Cho: North Korea isn’t Criminal

On April 27th, 2018, the Inter-Korean Summit was held between North and South Korea, rekindling negotiations between the two countries in the peninsula. This also marked the first time since the end of the Korean War that a North Korean leader stepped into South Korea and vice versa. This summit led to the Panmunjom Declaration for Peace, Prosperity and Unification of the Korean Peninsula, with the two countries aiming to spark a new era of reconciliation and unity between two nations that are often deemed to have contrasting values. Historically, South Korea has been considered as more westernized and ethical compared to the North which has traditionally been considered more obsolete and unprincipled.

Yet, that idea of criminality is constructed — North Korea is not criminal. While they do have nuclear weapons, they are not corrupt. The idea of corruption and antiquity often associated with the Northern nation is primarily due to bias from American media in delineating North Korea to be such a nefarious and undeveloped country, starting with the media’s depictions of their leader: Kim Jong Un.

Kim Jong Un studied in Switzerland as a child before finishing his higher education in North Korea at the prestigious Kim-Il Sung University, mainly educated in the University’s military branch. There, he gained a familiarity with Western culture and grew to enjoy basketball, thus prompting him to invite the likes of longtime NBA star Dennis Rodman to North Korea. This same man quickly rose to power to make the minuscule nation of North Korea a powerful influencer in foreign policy and negotiations, forcing other countries to take notice despite the nation’s inconsequential status.

Yet, he is often considered erratic and immature, which was best depicted in the January 18th, 2016 cover of the New Yorker by Anita Kun. Here, Un is illustrated as a chubby child who is playing with missiles, tanks and other various weaponry, thus indicating the primary perspective Americans had and continue to have of the North Korean leader — that of a spoiled leader lacking the intelligence to properly govern a country, let alone weapons of mass destruction. However, the idea that he lacks intelligence is simply erroneous — Un, following the abrupt death of his father, has made North Korea a nation of consequence and relevance, although such was done primarily through its nuclear weapons. Nevertheless, for a country of only 46,541 square miles to have become so relevant speaks volumes about Un’s intelligence and the means he used this to help the country better achieve prominence.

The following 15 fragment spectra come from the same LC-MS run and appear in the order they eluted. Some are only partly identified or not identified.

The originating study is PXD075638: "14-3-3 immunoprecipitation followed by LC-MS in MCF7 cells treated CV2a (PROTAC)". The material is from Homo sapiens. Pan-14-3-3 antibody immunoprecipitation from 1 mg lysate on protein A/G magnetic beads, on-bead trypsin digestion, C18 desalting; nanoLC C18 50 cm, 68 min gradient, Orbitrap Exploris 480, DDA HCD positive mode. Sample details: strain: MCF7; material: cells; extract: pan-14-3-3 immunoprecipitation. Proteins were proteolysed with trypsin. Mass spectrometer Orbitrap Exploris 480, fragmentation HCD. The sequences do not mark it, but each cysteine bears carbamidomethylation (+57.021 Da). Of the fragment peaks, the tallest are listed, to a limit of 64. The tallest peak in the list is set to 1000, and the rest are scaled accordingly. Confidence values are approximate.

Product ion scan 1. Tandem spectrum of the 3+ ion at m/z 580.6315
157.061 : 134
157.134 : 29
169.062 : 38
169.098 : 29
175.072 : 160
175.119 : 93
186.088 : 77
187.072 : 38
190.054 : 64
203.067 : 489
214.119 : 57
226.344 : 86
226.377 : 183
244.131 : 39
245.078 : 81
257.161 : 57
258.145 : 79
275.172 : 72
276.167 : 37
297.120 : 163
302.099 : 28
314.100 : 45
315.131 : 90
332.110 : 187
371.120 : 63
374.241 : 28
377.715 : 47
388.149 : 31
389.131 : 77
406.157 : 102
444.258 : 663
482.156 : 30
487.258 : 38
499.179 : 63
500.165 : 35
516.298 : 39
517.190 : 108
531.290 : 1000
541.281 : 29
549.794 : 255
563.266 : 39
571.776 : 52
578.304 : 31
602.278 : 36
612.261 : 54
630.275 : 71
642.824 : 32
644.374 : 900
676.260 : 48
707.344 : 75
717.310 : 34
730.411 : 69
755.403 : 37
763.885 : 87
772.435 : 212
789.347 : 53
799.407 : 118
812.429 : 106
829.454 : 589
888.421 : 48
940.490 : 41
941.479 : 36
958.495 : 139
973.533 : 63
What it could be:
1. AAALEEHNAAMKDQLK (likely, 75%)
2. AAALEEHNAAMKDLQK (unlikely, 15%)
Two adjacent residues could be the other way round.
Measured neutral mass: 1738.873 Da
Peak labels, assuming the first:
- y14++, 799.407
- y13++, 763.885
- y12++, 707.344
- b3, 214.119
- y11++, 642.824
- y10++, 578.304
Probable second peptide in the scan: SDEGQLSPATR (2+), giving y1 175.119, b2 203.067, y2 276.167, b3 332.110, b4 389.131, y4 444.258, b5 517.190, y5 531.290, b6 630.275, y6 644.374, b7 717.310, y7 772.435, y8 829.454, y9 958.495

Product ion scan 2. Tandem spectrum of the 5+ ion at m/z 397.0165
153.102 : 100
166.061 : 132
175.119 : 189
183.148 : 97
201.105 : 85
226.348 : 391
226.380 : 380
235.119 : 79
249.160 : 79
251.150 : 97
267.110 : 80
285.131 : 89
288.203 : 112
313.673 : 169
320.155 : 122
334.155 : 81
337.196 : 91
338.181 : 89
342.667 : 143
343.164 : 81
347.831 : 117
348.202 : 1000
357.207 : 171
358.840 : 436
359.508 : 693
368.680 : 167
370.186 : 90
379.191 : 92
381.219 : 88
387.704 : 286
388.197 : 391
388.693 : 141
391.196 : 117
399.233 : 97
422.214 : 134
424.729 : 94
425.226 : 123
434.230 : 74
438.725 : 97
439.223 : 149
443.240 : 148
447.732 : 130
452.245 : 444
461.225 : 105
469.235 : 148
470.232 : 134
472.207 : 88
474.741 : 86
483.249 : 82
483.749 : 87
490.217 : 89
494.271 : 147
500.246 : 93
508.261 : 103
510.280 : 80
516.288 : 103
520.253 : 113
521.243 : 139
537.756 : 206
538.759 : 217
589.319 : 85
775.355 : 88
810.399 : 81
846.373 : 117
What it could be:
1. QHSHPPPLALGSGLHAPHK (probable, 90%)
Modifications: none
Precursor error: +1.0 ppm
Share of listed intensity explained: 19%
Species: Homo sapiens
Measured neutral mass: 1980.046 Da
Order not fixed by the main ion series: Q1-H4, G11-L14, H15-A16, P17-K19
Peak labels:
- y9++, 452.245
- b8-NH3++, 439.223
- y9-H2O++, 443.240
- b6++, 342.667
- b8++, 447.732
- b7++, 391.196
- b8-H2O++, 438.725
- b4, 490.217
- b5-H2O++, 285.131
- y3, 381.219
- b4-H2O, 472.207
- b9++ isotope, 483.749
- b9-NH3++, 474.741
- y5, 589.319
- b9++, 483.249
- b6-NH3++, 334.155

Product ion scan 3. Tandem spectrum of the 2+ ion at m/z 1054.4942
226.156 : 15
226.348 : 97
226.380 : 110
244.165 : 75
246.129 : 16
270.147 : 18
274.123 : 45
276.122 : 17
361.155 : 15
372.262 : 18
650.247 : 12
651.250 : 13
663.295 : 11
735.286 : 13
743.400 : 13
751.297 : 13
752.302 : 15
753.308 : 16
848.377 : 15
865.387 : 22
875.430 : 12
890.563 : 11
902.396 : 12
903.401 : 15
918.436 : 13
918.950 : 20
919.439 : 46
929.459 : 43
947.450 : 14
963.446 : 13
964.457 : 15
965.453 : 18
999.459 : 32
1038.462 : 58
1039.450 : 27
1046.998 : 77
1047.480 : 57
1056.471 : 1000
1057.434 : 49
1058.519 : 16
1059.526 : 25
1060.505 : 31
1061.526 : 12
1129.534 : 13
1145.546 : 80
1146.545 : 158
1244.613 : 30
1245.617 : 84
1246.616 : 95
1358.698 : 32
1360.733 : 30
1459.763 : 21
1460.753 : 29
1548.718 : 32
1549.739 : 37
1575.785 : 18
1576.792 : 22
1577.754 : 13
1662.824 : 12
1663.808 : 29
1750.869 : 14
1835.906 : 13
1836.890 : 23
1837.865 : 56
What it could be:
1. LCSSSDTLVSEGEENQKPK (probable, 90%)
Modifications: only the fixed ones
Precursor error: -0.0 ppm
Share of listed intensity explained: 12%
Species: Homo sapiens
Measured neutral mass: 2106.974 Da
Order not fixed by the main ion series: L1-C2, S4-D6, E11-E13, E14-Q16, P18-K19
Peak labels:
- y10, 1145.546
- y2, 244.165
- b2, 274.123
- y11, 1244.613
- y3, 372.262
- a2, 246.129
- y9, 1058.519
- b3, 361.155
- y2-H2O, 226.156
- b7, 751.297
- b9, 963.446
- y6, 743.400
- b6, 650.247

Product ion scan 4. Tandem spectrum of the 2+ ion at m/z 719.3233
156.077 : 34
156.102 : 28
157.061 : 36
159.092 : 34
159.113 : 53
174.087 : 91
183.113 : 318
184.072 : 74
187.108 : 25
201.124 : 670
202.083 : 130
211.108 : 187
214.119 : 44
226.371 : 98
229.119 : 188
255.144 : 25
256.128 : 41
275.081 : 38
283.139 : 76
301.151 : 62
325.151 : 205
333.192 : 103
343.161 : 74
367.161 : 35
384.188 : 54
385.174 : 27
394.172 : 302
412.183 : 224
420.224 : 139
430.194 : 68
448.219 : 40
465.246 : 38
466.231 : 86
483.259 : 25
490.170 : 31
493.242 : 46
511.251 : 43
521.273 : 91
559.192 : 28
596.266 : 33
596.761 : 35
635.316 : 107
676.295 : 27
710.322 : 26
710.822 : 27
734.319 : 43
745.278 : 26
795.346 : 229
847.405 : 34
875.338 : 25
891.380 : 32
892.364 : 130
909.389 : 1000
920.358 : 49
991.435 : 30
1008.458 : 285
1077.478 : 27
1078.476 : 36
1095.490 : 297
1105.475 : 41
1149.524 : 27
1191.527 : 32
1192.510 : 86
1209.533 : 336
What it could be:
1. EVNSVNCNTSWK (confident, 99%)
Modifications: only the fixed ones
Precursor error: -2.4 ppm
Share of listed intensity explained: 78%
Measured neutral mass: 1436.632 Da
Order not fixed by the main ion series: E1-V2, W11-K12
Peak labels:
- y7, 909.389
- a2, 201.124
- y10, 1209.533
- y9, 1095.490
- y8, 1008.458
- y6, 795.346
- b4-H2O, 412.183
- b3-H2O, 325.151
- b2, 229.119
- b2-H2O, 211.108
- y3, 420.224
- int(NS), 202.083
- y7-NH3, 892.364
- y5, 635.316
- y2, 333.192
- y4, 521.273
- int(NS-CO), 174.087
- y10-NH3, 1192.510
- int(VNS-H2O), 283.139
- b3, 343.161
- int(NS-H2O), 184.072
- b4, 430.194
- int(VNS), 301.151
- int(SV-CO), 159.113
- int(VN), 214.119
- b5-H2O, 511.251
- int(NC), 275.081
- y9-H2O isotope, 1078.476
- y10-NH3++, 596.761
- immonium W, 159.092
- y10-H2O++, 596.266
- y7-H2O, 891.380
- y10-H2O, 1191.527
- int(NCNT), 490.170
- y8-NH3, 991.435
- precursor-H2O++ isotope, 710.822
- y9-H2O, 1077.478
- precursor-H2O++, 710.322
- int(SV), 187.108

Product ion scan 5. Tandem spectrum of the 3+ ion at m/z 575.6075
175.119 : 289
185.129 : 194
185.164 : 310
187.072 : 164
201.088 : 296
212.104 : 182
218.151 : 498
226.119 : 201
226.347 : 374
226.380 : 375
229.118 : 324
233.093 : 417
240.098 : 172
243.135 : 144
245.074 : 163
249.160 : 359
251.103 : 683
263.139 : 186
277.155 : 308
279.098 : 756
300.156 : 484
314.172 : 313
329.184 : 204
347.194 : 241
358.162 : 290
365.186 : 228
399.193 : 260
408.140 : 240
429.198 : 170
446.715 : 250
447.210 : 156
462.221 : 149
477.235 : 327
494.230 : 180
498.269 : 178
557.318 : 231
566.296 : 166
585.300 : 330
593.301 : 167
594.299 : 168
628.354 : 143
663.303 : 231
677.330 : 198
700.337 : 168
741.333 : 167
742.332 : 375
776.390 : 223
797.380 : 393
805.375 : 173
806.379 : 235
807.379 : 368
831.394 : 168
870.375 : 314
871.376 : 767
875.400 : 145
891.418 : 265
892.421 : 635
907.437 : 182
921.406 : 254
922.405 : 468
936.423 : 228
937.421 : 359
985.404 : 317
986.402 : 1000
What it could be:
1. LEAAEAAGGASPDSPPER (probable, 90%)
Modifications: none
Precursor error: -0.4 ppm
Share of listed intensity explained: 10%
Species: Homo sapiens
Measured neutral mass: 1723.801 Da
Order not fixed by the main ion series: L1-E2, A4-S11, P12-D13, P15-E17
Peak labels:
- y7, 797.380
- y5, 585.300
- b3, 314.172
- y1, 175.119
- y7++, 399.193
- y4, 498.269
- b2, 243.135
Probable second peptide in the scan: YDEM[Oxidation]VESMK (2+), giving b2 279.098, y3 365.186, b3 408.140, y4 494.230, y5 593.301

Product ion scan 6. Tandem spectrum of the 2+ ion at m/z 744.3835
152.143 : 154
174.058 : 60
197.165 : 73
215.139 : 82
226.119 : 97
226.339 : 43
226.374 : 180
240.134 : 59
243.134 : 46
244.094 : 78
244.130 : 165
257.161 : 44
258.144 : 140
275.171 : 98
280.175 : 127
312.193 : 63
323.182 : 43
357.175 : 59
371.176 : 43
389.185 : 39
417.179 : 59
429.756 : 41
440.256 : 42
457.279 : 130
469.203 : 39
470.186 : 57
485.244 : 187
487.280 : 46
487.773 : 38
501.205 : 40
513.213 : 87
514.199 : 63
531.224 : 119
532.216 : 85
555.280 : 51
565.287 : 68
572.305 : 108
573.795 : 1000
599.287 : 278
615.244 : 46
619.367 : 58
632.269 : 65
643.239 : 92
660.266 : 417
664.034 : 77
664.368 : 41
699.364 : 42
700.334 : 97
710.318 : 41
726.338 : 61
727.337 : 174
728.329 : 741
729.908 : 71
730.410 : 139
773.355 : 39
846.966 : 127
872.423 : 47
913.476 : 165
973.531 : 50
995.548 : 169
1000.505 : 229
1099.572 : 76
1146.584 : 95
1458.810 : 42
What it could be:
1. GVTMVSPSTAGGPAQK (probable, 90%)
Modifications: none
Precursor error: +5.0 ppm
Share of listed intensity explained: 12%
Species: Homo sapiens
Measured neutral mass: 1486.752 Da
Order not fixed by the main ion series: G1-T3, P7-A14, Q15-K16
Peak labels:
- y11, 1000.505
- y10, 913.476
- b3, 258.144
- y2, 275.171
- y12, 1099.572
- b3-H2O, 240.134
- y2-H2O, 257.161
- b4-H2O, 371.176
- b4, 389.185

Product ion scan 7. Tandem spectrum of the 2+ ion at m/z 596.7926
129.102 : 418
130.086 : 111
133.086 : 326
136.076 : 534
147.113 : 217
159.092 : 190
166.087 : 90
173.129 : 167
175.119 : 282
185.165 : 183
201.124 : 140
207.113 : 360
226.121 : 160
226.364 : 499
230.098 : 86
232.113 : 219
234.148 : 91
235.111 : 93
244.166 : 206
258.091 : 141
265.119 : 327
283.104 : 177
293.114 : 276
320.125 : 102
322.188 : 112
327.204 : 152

That said, the nuclear weapons that are so often targeted to denigrate North Korea seem to be becoming impertinent. North Korea is planning on dismantling its nuclear test site sometime this month, according to CNN. Should North Korea completely demolish their nuclear program? The U.S. seems amiable to negotiations about the current sanctions on the Communist nation, which would allow for better action towards the unification of the Korean Peninsula with less domination in inter-Korean politics from the U.S. This would allow the prevalent Korean dream of a unified Korea to potentially become a reality. Thus, Un, along with newly elected South Korean President Moon Jae-In, have made it so this dream seems achievable. Nonetheless, Un was cordial in peace talks, delineating his nature, which is not that of a corrupt dictator but that of a Korean citizen — one who yearns for the unification of the Korean Peninsula.

Un is simply a motivated individual who aims to do the most for his people — he is not immature, irrational or unintelligent. He is another Korean with the same dream, a Korean who has taken great action to achieve that dream. With these new steps and communication, the future for the Korean Peninsula finally seems bright after years of turmoil and conflict. This gives hope to those in Korea as well as those watching from afar. The Korean War seems to have finally come to a close.

letters@chronicle.utah.edu

@TheChrony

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